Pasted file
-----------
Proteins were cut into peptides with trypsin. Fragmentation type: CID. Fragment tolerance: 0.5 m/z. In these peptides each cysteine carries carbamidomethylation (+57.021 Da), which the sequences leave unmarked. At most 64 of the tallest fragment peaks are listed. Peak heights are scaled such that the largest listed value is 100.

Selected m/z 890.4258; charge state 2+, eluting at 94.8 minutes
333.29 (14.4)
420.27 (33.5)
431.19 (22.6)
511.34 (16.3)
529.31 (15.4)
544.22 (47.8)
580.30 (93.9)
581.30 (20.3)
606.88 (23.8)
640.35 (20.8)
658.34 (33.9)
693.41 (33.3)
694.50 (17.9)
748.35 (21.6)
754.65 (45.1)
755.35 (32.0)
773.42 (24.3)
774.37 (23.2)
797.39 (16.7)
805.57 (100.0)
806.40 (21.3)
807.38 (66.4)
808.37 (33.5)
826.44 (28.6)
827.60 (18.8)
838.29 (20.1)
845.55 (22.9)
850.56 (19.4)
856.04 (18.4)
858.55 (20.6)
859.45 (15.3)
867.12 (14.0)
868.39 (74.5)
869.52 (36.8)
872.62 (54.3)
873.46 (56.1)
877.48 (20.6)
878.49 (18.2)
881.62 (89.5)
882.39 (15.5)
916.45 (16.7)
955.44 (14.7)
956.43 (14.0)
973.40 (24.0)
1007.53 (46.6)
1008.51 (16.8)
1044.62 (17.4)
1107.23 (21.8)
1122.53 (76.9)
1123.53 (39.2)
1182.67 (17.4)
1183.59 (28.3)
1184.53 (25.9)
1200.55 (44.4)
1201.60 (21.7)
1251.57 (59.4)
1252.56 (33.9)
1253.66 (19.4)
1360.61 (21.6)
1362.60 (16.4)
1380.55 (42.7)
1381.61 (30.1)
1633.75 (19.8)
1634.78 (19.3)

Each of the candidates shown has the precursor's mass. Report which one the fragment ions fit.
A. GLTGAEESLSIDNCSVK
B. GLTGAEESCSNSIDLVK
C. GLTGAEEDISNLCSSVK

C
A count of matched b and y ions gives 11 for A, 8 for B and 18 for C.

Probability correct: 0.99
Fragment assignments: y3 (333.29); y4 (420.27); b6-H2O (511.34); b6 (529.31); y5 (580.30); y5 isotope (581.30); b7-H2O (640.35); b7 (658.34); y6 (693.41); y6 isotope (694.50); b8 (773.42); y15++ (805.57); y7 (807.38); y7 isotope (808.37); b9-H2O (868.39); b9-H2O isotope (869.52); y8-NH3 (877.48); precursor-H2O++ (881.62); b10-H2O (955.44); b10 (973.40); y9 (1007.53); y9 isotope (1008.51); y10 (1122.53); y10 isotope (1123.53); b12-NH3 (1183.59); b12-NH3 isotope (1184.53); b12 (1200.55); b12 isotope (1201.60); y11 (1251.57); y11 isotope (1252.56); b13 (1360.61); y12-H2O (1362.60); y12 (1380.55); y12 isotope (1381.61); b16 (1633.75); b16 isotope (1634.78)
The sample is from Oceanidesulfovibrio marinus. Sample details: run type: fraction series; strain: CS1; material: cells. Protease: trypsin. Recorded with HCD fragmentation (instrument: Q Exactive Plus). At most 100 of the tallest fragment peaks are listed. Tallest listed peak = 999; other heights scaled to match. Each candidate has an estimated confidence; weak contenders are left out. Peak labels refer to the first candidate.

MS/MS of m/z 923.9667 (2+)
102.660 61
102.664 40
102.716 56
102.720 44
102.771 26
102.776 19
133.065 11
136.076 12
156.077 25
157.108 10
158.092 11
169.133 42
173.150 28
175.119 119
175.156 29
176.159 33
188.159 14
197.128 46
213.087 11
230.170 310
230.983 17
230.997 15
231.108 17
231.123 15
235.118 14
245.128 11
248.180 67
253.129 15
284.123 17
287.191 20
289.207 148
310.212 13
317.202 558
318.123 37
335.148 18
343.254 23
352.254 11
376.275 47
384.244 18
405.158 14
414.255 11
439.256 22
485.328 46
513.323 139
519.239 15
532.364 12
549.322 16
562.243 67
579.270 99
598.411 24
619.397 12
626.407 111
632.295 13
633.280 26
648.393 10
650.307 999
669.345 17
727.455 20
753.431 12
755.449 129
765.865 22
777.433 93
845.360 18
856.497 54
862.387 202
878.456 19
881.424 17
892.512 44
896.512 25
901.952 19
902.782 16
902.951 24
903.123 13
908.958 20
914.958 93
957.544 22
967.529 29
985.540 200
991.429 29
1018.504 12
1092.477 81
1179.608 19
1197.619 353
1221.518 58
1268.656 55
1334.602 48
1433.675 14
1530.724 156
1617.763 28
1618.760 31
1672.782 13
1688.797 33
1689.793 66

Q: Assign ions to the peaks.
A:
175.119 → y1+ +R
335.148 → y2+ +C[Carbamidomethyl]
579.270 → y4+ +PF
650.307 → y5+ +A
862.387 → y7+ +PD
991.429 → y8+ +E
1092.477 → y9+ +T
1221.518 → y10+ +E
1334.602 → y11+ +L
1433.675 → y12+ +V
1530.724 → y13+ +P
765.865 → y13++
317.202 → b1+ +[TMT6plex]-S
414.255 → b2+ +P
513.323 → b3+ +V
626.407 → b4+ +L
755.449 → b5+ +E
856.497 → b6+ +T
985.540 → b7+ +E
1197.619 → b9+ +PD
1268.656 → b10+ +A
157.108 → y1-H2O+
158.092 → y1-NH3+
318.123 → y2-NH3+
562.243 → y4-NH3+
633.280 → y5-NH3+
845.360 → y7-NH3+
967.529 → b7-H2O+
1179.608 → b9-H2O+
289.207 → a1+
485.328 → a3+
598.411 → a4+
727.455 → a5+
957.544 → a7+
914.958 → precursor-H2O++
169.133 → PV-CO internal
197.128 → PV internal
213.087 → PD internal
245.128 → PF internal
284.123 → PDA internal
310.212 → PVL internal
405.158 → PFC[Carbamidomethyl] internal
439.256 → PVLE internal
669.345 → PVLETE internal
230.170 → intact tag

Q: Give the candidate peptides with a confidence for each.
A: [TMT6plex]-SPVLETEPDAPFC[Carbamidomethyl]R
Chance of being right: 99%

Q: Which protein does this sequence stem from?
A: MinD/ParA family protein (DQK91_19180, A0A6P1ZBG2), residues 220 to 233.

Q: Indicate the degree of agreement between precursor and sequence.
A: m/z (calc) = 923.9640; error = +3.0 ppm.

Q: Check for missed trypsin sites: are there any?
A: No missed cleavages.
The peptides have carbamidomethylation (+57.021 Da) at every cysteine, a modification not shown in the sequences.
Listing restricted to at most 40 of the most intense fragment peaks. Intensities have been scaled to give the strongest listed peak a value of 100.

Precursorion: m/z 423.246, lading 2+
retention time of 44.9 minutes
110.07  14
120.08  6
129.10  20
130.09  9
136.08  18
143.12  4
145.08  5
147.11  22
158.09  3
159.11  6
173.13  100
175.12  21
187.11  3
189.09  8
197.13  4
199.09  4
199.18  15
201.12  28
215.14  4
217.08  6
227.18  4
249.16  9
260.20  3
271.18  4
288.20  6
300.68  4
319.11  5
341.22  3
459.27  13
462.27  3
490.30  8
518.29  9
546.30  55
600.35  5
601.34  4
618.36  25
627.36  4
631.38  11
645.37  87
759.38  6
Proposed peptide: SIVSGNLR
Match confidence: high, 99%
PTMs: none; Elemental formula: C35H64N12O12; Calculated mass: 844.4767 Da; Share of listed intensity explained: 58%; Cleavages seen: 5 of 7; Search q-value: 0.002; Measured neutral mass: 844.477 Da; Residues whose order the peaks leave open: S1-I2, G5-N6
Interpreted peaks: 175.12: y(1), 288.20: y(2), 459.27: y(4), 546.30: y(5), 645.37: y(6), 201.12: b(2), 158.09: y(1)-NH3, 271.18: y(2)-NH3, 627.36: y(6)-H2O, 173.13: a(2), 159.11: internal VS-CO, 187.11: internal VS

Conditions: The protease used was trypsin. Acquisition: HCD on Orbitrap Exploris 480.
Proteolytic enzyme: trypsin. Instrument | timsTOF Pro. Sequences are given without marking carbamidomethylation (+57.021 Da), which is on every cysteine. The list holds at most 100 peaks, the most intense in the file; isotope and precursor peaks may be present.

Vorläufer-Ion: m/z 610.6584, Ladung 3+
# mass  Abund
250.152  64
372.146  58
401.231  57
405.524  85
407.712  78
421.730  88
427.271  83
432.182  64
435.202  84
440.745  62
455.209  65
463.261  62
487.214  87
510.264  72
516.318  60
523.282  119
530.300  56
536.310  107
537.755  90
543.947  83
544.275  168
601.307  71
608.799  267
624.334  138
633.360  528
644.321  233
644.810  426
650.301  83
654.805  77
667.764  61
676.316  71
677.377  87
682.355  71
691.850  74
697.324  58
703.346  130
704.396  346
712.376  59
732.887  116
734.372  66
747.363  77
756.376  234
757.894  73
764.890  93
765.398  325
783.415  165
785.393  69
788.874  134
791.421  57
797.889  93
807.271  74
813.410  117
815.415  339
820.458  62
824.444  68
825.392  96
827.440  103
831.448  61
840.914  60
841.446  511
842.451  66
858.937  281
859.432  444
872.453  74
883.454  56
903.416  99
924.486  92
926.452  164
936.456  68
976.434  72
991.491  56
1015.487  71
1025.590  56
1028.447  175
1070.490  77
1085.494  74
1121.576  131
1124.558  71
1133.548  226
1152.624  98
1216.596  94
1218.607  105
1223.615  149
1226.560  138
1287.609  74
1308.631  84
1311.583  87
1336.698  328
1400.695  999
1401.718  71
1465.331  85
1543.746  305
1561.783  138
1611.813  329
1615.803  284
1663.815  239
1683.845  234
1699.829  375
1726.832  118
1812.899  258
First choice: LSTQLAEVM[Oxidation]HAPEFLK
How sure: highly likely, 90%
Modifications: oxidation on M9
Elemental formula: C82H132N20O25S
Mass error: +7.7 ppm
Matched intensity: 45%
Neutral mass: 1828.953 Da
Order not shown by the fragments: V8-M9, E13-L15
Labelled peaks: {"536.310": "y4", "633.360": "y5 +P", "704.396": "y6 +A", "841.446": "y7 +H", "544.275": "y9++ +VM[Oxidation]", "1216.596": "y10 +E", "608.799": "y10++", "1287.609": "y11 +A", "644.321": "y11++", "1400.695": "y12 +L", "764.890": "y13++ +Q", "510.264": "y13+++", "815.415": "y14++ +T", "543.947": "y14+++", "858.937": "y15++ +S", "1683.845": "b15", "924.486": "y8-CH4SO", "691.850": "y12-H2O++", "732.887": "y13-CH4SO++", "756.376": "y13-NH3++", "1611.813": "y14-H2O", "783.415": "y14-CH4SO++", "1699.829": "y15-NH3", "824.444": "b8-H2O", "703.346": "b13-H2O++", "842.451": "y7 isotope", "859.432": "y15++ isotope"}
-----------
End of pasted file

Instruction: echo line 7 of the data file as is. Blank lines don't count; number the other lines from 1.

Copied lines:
529.31 (15.4)